by Paige Terryberry
Senior Analyst for Fiscal Policy, John Locke Foundation
After a history of vetoes, Gov. Roy Cooper signed his first state budget for the biennium into law last November.
This solid budget delivered benefits to hard-working families in the form of tax cuts, aggressive savings, and expanded school choice, all while avoiding Medicaid expansion.
That budget is law for the new fiscal year, which begins July 1. But during the current legislative “short” session, legislators are able evaluate the second year of that budget plan in order to make adjustments to account for any new needs or changing circumstances.
Unfortunately, this budget process was settled in a conference report with limited transparency, veering from the traditional budget process, which seems itself to be a new tradition. Traditionally, each chamber is responsible for passing their own budget adjustments, subject to the regular appropriations committee process, allowing for robust debate that results in a compromise conference budget.
John Locke Foundation President Donald Bryson has written on this issue at length. This step of transparency was skipped, setting precedent for bad government in North Carolina. As Bryson wrote, “sound policy makes good politics, and sound policy comes from good debate.”
On Tuesday evening, June 28, state house and senate leaders released their budget adjustments for fiscal year (FY) 2023, which begins on Friday.
Below are six things this budget would do:
Year-over-year spending would increase nearly $2 billion, good for a 7.6% annual increase. This would be the largest such annual increase in over a decade, but it would occur amid the highest inflationary environment in 40 years.
The spending total of $27.9 billion is 3.4% higher than the $26.98 billion approved in last year’s two-year budget plan. This spending number would surpass the population growth and inflation spending cap set in the N.C. Senate’s proposed Taxpayer Bill of Rights (TABOR) legislation, but it would fall just under the cap as calculated in the N.C. House’s TABOR bill.
This budget would build on the incredible recent additions to the Rainy Day Fund (the Savings Reserve). It would set aside a generous $1.6 billion into the reserve for FY 2023, up $500 million from the November budget additions, bringing the total Rainy Day Fund balance to $4.75 billion by the end of the biennium.
Moreover, the adjustments would set aside $1 billion to a newly created Stabilization and Inflation Reserve for the coming fiscal year. According to the General Assembly leaders at the press conference, this fund would allow the state to be better prepared for a coming downturn. It would also provide a cushion to avoid tax hikes. Inflation, however, will likely outlast the coming fiscal year, and legislators should be mindful of any long-term commitments for this fund.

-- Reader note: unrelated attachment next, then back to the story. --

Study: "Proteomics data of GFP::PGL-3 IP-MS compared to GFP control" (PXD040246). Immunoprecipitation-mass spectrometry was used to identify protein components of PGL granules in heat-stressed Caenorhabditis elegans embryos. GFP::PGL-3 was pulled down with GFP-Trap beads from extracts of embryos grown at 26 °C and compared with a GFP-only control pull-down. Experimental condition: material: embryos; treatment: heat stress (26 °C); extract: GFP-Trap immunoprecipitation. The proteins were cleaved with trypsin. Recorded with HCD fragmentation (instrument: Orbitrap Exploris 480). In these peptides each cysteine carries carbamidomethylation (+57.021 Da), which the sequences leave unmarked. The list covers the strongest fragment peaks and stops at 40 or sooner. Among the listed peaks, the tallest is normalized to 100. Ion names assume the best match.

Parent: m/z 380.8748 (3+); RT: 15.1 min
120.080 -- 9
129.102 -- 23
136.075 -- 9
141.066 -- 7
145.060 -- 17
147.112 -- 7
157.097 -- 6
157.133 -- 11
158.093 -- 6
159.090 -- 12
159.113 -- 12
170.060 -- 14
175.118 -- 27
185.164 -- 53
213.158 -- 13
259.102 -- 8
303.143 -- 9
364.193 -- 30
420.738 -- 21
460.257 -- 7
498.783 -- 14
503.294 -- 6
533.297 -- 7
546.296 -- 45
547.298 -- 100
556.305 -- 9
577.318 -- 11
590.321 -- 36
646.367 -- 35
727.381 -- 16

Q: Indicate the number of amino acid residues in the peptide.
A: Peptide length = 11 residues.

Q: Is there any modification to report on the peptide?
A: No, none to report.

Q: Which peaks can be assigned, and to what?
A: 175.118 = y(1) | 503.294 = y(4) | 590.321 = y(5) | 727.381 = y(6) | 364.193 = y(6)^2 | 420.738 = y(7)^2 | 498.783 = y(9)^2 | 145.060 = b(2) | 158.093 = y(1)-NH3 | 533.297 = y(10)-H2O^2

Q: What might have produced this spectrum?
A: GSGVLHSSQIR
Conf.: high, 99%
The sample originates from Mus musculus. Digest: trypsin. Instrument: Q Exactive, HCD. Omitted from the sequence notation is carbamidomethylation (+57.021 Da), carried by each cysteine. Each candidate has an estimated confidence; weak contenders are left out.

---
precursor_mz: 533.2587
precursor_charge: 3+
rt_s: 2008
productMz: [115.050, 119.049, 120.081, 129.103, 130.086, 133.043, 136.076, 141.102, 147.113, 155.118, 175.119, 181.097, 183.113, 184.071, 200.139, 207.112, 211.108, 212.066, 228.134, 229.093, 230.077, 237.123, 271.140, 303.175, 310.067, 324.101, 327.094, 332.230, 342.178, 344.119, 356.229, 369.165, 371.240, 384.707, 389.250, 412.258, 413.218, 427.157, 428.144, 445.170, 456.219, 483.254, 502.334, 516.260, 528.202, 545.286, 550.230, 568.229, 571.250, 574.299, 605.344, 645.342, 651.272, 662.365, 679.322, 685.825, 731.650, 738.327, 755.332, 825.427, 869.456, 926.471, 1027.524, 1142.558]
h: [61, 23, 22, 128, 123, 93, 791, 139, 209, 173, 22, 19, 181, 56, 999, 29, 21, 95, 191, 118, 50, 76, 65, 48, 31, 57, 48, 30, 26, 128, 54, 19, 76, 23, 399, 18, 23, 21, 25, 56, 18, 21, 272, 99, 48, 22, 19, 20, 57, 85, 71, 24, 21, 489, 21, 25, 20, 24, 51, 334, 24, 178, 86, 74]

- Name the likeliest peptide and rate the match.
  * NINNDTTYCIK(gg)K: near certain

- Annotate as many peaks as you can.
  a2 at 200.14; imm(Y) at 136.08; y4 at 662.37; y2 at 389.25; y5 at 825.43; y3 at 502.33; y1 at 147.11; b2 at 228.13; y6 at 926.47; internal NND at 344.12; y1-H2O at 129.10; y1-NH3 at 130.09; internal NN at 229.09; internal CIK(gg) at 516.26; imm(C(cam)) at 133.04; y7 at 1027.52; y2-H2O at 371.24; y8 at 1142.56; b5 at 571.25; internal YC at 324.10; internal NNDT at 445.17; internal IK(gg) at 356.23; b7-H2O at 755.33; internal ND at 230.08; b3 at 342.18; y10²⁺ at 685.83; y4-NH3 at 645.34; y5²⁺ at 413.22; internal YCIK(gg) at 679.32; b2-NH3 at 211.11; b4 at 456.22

The budget would create a similar, additional fund to combat inflation in state capital projects specifically. The Capital Project Inflationary Reserve would be available for state agencies to request funding. Among other things, the agency would need to provide “documentation supporting increased costs associated with supply chain or inflationary pressures.”
Another $945 million would be earmarked for the State Emergency and Disaster Response Fund in the budget adjustments.
All told, just over $9.1 billion would be set aside in various reserve funds, most of which in preparation of a looming recession and the drop in revenue that would accompany it.
This budget would build on expanded pay for teachers and other state employees.
Starting teacher pay would increase from $35,000 to $37,000 under this budget. Budget writers said Tuesday that teachers would receive an average 4.2% increase in compensation this coming fiscal year, which would bring total pay raises to 6.7% over the biennium. Including bonuses, the average teacher will have received a 14.2% increase in compensation over the biennium.
Most other state employees would receive a 3.5% pay raise this coming year, marking a 6% increase in the biennium.